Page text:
Lupin III: The First (2019) feels like a person combined James Bond and Indiana Jones and made it into a 3D animation.
The film is based on the now 50-year-running anime (japanese animation) series Lupin III, which started in 1971.
The series is broken up into parts, similar to Bond films. There’s no big overarching story, it’s just the characters in different eras.
The anime series itself is based on a manga (Japanese version of a comic book) series of the same name, written by Monkey Punch (AKA Kazuhiko Katō).
The film, original manga, and anime follow the grandson of the legendary gentleman thief, Arsene Lupin, who was a character created by French novelist Maurice Leblance.
The grandson’s name is simply Arsene Lupin III (voiced by Tony Oliver).
He and his gang of like-minded thieves, including Daisuke Jigen (Richard Epcar), right-hand man and triggerman; Goemon Ishikawa XIII (Lex Lang), friendly rival of Lupin’s and an expert swordsman; and Fujiko Mine (Michelle Ruff), Lupin’s on-again, off-again girlfriend and master of seduction.
Together they travel the world trying to steal valuable artifacts all while always being chased by an interpol agent called Koichi Zenigata (Doug Erhotlz), who always just barely manages to fail at catching Lupin and his friends.
This film’s plot revolves around Lupin and company trying to unlock the secrets of the Bresson Diary with the help of a fledgling thief/archaeologist named Laetitia (voiced by Laurie Hymes). And they have to find whatever the diary leads to before the Nazis can use the treasure for evil.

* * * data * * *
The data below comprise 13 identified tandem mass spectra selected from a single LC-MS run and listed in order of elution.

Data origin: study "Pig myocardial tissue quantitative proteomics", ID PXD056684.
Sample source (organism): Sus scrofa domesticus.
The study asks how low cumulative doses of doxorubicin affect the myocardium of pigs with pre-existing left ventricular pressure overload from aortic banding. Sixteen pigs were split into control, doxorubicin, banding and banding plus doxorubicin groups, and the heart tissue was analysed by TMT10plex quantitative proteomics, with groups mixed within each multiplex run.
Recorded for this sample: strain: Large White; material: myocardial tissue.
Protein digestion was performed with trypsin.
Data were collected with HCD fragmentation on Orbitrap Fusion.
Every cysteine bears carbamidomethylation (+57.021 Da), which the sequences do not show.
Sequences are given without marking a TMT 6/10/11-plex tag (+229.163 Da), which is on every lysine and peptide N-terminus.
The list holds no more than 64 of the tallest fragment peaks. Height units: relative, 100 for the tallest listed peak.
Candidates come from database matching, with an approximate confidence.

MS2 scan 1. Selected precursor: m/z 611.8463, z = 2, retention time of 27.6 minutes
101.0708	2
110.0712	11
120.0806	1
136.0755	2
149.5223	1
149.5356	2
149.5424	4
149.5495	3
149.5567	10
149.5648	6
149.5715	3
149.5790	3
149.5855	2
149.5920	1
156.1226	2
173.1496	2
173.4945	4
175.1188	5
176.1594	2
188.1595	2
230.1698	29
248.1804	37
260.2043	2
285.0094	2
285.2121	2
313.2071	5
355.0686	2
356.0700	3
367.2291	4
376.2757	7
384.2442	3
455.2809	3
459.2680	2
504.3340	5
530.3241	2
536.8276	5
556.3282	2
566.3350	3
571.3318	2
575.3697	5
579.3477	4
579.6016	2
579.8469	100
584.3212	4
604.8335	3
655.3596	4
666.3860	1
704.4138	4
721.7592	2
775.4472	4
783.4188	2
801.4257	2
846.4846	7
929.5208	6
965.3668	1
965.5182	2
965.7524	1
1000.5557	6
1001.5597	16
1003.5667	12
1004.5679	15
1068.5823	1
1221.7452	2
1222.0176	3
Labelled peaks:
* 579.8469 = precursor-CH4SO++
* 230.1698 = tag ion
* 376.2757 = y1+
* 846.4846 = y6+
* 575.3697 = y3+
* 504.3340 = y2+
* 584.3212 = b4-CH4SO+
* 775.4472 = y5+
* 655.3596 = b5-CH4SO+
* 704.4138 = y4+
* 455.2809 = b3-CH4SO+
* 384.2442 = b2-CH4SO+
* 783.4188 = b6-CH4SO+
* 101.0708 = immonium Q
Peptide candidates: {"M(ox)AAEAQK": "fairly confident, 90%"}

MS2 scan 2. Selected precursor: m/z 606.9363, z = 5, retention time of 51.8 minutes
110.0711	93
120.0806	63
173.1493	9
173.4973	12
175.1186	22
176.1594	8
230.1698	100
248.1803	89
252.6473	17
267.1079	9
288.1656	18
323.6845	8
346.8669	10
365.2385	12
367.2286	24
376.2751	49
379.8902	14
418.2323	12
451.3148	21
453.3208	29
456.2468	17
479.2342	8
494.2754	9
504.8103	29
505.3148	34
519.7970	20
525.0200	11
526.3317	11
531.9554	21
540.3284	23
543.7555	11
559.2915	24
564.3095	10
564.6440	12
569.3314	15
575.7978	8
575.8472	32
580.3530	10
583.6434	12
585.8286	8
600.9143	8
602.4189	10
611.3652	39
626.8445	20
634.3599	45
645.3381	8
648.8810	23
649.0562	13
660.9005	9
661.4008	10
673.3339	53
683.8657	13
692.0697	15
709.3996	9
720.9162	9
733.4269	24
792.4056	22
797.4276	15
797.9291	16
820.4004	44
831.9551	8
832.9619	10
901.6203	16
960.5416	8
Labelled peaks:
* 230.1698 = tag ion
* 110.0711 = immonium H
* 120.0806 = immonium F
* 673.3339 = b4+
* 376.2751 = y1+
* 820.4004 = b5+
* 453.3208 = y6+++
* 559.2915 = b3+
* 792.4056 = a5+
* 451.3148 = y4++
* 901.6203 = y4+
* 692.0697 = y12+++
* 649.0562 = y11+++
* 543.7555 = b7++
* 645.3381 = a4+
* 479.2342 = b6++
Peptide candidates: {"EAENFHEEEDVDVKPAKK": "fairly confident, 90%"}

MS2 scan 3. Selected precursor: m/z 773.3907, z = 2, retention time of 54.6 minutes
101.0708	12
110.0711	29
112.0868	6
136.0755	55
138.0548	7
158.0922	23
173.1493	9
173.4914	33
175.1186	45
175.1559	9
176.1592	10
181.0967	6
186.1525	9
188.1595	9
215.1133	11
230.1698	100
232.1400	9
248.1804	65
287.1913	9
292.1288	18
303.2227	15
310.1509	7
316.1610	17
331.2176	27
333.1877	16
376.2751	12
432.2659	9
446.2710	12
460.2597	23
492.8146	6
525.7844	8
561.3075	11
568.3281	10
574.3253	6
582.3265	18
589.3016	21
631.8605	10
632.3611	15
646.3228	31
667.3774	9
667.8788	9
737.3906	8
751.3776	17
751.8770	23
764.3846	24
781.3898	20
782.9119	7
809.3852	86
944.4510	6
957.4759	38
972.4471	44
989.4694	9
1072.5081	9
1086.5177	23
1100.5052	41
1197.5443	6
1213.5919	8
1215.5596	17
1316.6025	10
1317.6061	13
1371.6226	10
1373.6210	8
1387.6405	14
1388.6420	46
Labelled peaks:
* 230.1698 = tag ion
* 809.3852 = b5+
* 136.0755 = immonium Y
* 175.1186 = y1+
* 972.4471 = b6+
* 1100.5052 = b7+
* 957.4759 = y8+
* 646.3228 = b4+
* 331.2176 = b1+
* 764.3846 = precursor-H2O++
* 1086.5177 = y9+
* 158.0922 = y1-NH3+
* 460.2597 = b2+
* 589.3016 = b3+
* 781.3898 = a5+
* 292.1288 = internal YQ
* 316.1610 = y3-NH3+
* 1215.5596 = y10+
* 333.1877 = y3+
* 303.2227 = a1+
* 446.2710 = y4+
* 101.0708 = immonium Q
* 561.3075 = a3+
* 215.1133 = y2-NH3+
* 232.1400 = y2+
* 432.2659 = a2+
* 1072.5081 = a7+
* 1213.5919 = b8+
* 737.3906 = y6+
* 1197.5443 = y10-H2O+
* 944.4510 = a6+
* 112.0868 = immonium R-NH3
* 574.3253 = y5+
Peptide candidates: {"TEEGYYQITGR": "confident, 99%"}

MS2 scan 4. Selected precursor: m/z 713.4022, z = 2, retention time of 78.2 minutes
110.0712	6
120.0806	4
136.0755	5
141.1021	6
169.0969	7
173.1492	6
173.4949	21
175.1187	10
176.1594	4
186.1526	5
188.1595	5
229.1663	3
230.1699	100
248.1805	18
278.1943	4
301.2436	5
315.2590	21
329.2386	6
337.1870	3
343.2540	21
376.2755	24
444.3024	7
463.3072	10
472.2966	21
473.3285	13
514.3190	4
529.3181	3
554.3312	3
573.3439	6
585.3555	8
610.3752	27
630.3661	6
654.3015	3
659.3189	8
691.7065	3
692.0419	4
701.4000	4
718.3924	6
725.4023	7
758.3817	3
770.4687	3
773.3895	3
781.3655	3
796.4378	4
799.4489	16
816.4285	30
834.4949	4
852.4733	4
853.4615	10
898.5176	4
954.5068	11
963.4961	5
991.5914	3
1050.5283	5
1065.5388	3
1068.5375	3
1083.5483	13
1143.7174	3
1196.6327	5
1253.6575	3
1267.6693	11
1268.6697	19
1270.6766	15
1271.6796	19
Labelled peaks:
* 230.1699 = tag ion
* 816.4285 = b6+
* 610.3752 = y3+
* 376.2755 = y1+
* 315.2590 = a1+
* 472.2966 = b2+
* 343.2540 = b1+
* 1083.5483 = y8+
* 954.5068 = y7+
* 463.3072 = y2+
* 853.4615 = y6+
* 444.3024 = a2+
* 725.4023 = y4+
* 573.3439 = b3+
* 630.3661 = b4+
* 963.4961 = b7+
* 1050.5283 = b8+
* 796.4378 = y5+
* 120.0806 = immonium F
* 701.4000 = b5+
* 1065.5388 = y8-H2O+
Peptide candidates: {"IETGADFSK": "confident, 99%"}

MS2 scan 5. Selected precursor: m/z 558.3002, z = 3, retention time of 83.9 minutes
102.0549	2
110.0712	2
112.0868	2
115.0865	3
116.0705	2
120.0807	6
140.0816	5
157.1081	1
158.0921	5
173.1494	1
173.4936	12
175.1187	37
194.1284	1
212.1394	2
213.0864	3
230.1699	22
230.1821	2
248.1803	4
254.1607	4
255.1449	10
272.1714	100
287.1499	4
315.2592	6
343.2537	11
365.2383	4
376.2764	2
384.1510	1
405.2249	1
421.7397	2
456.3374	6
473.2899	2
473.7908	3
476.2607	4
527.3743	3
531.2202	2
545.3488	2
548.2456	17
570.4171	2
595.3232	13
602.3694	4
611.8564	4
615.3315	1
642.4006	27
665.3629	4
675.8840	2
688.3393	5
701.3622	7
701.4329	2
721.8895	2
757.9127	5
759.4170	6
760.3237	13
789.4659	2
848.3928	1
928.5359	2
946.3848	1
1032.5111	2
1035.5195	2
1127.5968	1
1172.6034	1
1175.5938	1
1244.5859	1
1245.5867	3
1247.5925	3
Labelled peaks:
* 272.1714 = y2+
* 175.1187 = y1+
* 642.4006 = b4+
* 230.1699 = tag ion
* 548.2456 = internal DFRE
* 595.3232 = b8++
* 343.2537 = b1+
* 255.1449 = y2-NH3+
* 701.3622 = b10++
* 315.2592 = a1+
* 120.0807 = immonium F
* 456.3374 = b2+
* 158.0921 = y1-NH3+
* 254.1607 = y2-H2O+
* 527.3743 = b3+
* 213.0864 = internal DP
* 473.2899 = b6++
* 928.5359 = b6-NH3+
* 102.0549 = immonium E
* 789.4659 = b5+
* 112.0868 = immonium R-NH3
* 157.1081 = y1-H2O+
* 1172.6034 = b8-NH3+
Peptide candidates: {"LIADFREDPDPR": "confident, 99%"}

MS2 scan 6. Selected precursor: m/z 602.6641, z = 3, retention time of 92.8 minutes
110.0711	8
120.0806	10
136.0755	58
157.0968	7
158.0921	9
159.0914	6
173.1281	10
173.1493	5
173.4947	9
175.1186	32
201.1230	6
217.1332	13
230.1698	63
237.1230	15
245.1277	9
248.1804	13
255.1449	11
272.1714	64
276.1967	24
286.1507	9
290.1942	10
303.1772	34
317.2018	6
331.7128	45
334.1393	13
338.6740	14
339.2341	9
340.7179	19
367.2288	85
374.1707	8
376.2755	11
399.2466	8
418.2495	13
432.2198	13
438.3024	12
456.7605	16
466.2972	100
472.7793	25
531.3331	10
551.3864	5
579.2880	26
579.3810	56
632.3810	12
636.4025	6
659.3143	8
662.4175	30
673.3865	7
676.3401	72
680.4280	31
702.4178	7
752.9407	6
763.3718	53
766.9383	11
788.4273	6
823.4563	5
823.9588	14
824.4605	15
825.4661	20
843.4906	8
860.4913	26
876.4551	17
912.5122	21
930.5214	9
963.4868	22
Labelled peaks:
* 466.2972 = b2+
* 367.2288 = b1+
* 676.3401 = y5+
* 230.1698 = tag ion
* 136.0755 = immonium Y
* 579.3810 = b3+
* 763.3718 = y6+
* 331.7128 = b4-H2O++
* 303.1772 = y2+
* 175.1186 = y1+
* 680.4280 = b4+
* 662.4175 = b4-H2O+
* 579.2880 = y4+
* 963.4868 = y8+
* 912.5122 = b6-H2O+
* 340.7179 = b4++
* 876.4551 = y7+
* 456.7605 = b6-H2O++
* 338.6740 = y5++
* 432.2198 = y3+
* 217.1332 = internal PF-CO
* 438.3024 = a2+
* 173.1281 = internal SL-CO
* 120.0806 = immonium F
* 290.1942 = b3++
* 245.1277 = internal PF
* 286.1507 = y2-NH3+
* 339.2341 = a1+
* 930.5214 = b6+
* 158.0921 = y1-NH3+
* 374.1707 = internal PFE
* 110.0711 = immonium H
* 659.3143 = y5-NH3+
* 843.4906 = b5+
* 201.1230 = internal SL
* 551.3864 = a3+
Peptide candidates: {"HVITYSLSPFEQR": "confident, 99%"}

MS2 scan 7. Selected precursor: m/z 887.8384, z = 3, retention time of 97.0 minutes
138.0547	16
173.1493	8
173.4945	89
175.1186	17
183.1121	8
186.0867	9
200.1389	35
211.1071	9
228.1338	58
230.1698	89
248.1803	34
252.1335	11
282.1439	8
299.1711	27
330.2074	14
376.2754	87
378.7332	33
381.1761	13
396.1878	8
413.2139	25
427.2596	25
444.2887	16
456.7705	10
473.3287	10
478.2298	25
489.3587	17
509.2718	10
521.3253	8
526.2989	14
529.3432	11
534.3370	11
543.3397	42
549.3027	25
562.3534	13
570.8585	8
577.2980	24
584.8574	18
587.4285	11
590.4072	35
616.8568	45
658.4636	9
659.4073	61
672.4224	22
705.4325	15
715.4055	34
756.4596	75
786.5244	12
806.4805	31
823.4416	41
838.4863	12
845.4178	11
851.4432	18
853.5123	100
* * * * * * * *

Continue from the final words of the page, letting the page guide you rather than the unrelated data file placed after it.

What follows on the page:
The film, similar to the rest of the series, requires absolutely no prior knowledge of any previous parts of the story. A person could absolutely just watch this film with absolutely no idea who everyone is and would be fine for the most part.
The first thing to notice is that the animation is very well done. It almost looks like a Dreamworks film with how fluid and well-polished the animation is.
The story of the film, while not groundbreaking, certainly does what it sets out to do: tell a story that’s fun and full of adventure and laughs.
The action is entertaining, with all the big spectacle and flagrant disregard for the laws of physics one expects from this kind of film. It’s very quick and feels like an old 2D cartoon was transformed into a 3D cartoon.
The film’s comedy, while not always great, got quite a bit of chuckles and laughs out of me.
The score feels a lot like a classic Bond film with all the sax and big horn pieces.
The film does have its problems however. While Lupin, Laetitia, and Fujiko (to a lesser extent) get their moment in the sun, the rest of the regular main characters (Jigen, Goemon, and Zenigata) feel like they’re kind of just there, only contributing during action or group scenes.
Another problem that exists, but only for the English dub, is lip syncing. Now, it’s not old Godzilla movie bad, but it’s just off enough to distract a person from the film.
It’s a shame because they got back a lot of the previous American voice actors, and you can tell they’ve got these characters down pat.
The third act of the film, while still fun, goes a little overboard.
At the end of day, the film, while nothing special, also isn’t too bad either, and if a person is interested in getting into the larger series of Lupin III, it works as a pretty good jumping off point.
Lupin III: The First can currently be watched on Blu-Ray or DVD, iTunes, Google Play, and streamed by video-on-demand on Amazon Prime Video.